Walking around those first days, weeks and months was surreal. I’d look in the mirror and see a perfect stranger. I wished my father had seen me turn white, and I’d thought to ask him how he’d coped with the loss not only of his pigment but of a part of his racial identity. My parents had explained I would go white, but now I had turned white my dad wasn’t there to tell me what to do next. I can only imagine it must have been harder for him turning white in India.
Previously it’d been commonplace to strike up a conversation with anyone of an ethnic minority background waiting at the bus stop. Now they just nodded and smiled politely. I wondered what would have happened if my normal attire had been a sari, instead of jeans and shirt, but I had shed all my appearances of being Indian.
After I stopped covering up, everything changed. The school run was particularly difficult – with my head down, I smiled at the curious stares of the teachers and parents, unwilling to discuss my transition, proudly deflecting a nosy teacher’s questions about what was different with these ‘new glasses’.
I suddenly found myself with a clean slate and I didn’t know what to do with myself – what colour clothes and makeup suited me now?
As a white woman I blended in, something I’d wanted to do for years. I didn’t have to smile everywhere I went, to put people at ease. I could be myself. The shops I went into were welcoming, helpful, nothing was too much to ask for. I now understand why some white people don’t see racism.
I became aware of the more subtle forms of racism. The shop assistant giving me eye contact and rolling her eyes, counting on my collusion, at the Asian lady in front of me who was querying something; the guy in the photo shop who assumed I’d be interested to hear his bigoted views on the Indian man parking his car outside.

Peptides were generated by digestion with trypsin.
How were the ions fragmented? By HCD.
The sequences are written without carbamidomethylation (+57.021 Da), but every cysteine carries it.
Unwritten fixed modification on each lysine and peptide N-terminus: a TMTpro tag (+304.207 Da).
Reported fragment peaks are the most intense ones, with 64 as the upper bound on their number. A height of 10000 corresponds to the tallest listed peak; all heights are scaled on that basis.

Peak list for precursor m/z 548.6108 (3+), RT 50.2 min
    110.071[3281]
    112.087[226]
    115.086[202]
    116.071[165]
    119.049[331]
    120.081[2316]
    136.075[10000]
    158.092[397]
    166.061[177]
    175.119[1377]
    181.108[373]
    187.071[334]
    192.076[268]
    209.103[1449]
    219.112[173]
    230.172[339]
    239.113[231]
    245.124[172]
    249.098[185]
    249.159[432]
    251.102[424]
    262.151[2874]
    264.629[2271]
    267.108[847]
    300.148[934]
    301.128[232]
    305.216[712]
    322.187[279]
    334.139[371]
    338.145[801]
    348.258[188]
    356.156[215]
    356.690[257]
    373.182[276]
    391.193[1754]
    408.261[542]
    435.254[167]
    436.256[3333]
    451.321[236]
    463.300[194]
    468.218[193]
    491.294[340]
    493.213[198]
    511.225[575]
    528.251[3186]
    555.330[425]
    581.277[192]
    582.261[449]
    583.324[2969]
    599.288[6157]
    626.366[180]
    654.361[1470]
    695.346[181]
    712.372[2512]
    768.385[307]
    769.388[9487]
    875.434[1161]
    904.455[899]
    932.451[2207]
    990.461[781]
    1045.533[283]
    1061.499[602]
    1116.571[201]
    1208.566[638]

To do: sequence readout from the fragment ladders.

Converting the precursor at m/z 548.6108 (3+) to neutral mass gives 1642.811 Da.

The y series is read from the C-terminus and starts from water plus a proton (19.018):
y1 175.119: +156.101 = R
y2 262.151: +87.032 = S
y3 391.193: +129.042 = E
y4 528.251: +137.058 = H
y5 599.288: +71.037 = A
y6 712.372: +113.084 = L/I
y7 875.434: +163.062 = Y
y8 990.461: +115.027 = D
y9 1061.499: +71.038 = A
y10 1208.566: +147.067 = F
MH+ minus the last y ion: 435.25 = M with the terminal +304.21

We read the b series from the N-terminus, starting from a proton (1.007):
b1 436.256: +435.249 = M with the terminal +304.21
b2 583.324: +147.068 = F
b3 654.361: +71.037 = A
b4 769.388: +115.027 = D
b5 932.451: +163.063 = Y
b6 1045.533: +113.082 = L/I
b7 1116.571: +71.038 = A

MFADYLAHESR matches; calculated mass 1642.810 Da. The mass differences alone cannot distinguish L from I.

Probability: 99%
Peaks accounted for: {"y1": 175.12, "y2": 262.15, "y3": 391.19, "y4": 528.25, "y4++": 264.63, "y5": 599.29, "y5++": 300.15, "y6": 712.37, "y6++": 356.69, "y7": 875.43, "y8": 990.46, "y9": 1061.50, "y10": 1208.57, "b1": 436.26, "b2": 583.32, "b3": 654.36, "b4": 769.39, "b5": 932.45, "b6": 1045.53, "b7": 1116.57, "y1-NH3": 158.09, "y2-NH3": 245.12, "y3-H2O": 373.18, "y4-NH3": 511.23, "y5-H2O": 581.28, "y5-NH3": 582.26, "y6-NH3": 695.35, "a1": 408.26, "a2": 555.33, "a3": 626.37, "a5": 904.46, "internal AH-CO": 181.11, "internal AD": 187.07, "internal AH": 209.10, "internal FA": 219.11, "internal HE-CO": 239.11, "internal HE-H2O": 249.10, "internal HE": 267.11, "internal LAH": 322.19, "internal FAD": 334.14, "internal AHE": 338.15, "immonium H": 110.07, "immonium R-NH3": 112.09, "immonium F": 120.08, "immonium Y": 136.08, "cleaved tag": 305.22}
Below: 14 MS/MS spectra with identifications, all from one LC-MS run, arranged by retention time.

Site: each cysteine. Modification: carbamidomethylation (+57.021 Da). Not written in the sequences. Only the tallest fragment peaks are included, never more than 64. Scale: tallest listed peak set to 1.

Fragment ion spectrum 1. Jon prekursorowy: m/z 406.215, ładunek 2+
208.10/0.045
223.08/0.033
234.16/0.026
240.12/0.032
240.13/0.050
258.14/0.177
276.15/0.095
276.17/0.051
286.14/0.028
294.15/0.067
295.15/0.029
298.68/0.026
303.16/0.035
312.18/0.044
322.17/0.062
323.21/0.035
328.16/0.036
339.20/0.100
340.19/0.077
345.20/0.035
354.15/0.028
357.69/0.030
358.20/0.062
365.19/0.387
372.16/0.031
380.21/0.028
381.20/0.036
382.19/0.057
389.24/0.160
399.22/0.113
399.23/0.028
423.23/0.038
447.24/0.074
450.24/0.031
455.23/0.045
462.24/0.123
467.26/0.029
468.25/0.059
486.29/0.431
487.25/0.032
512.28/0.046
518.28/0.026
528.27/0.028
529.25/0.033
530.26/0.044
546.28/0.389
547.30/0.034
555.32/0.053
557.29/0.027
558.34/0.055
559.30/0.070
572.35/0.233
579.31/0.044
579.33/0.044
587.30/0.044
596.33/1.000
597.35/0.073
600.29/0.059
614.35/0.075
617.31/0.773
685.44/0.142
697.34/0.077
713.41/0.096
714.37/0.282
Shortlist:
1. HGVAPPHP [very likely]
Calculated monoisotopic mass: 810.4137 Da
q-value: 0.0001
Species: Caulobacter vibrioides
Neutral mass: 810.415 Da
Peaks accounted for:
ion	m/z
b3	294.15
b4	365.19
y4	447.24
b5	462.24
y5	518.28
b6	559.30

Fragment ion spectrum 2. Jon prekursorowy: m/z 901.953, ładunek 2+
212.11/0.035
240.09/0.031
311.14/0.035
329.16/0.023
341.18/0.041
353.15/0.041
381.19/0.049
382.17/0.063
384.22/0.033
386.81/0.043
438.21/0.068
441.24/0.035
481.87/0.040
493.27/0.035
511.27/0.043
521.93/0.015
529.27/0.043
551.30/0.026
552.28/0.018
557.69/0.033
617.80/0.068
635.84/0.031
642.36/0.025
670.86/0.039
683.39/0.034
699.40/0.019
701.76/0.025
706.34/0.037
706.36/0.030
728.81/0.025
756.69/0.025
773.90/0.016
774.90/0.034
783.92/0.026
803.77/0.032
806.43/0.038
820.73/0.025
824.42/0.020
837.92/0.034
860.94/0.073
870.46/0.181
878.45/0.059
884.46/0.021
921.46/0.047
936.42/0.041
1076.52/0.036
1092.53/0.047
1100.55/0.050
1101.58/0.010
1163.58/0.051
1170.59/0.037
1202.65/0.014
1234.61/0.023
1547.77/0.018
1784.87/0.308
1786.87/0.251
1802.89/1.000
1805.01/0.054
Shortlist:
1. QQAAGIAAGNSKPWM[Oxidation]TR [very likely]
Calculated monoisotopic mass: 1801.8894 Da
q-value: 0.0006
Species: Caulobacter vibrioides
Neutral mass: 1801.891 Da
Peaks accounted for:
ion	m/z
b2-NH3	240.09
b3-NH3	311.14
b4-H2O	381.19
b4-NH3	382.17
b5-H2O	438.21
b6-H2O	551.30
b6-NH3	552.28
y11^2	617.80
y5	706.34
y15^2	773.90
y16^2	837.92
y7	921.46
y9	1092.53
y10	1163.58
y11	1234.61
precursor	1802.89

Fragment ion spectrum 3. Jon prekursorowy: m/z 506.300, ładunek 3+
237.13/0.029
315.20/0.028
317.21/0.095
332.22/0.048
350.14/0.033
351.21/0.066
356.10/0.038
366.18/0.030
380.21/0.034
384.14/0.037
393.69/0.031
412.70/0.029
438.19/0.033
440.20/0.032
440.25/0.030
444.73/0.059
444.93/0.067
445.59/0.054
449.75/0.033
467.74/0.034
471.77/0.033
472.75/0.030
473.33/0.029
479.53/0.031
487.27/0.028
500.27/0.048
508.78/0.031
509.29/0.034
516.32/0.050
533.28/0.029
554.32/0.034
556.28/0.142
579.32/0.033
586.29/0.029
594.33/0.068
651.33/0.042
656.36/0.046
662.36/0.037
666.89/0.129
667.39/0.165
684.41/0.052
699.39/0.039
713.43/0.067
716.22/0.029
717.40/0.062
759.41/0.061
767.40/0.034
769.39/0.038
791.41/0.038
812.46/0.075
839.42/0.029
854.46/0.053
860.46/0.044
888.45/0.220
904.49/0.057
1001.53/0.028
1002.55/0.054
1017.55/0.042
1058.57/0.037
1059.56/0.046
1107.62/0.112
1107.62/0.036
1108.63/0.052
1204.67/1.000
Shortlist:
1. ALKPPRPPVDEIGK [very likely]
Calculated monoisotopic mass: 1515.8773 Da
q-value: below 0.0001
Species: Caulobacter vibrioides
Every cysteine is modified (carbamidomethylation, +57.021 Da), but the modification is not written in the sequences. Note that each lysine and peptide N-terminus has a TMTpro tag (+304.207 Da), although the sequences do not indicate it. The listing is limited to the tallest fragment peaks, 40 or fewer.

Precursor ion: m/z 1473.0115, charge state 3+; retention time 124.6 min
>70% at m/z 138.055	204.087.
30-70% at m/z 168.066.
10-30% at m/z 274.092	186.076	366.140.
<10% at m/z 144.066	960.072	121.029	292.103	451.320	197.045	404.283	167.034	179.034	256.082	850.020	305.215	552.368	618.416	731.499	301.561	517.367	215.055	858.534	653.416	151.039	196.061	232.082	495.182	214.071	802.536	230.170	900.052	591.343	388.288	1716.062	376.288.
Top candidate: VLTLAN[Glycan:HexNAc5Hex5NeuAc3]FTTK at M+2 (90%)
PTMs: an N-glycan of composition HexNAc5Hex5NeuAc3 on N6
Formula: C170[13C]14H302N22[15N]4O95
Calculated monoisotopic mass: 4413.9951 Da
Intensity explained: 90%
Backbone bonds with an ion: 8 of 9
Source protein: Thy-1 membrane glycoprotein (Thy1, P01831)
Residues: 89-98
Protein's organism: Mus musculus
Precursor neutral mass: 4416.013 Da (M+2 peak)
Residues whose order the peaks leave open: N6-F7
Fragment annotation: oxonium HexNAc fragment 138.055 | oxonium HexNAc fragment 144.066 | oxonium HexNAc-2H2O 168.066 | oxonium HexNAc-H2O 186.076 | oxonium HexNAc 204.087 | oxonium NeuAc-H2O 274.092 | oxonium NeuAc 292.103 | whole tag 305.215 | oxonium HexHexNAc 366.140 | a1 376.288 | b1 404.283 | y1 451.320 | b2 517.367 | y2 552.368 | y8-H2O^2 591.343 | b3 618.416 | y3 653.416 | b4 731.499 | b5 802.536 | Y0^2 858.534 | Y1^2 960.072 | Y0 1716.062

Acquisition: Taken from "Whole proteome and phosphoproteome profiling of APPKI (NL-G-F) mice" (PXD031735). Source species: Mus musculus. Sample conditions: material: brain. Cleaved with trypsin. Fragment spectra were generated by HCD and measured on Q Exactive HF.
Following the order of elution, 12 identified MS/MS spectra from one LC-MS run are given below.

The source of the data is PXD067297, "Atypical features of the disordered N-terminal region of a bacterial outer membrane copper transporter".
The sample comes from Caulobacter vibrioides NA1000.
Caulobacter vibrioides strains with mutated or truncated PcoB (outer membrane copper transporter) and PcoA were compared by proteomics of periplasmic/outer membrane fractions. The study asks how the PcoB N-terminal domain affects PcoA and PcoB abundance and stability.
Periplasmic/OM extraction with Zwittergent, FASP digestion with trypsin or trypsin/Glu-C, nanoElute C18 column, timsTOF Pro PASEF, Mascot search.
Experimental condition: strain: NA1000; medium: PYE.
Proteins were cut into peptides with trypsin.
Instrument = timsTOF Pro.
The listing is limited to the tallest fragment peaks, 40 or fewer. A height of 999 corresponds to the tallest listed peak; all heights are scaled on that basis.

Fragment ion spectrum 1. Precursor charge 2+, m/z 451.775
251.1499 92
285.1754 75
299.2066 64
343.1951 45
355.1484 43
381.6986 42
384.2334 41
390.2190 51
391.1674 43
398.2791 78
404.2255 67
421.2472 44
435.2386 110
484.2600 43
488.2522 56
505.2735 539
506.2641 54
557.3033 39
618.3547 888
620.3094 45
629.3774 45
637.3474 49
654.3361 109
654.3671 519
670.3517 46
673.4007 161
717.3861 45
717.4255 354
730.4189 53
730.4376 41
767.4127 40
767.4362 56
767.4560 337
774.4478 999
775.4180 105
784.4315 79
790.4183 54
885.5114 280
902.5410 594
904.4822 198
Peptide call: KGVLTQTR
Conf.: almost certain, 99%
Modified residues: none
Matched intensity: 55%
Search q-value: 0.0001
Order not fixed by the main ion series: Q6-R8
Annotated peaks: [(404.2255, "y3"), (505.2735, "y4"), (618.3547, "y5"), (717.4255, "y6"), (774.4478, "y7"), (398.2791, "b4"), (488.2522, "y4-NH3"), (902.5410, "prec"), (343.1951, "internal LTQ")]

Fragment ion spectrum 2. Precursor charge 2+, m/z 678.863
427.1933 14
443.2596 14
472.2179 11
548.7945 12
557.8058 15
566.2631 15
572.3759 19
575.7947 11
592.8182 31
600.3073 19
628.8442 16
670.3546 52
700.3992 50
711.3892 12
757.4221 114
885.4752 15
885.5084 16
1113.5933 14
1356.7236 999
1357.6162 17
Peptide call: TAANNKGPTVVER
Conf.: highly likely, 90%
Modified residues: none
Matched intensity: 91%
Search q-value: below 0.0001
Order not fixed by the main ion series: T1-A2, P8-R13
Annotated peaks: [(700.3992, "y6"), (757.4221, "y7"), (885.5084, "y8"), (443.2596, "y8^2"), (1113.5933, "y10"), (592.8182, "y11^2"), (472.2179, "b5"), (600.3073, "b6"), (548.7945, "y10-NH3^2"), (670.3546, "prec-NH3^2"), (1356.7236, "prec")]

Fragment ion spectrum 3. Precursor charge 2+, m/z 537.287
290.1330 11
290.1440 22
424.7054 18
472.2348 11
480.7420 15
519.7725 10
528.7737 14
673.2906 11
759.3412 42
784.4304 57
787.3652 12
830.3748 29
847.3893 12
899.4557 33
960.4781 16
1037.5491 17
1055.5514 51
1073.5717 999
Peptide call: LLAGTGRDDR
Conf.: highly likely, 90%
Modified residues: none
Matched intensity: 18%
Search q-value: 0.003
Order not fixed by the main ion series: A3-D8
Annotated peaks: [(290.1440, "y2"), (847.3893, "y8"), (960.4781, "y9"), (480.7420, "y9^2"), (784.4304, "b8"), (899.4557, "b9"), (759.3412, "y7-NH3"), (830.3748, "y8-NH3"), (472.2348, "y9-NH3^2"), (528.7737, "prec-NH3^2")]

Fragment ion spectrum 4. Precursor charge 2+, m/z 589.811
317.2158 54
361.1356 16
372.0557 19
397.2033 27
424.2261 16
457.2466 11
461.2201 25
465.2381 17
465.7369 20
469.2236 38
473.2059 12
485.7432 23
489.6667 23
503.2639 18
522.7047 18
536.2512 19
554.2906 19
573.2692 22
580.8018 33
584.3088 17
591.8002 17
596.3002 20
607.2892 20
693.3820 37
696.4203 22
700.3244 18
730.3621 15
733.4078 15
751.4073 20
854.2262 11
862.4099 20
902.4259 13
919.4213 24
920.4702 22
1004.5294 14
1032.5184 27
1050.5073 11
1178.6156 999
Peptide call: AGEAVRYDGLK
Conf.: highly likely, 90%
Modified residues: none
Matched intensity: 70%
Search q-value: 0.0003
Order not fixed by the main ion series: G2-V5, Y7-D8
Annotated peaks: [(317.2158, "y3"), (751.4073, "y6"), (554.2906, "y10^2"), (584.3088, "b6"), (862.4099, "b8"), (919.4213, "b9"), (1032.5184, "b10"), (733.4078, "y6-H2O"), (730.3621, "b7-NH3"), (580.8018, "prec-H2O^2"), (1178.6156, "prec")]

When I’m shopping with my brown-skinned sister, I witness racism constantly. The difference is quite marked in the way we’re treated. A few years ago a woman accused my sister of stealing a scarf, in a roundabout way, where she was the only dark-skinned person in a large group of people choosing one. After locating the scarf, she didn’t offer my sister an apology and I challenged her, asking: “Would you have asked anyone else here that same question?” She just looked stunned and muttered about being short-staffed, while I asked her to think twice before making unfounded accusations.
I felt immense guilt when I discovered my daughter had vitiligo and for the first time I sought help. I joined the Vitiligo Society, which supported my husband and I. We decided that to enable our daughter to become a strong, confident, independent woman she shouldn’t take part in treatments or use camouflage.
Is it fear, ignorance, disgust, envy or something else that drives irrational hatred of another human being, because of the colour of their skin?
As an ethnic minority, I felt unable to express how hurtful people’s comments and behaviour were. I hope that, I, along with others who do not judge people by their skin, are braver in voicing their disgust at casual everyday racism, which erodes a person’s soul.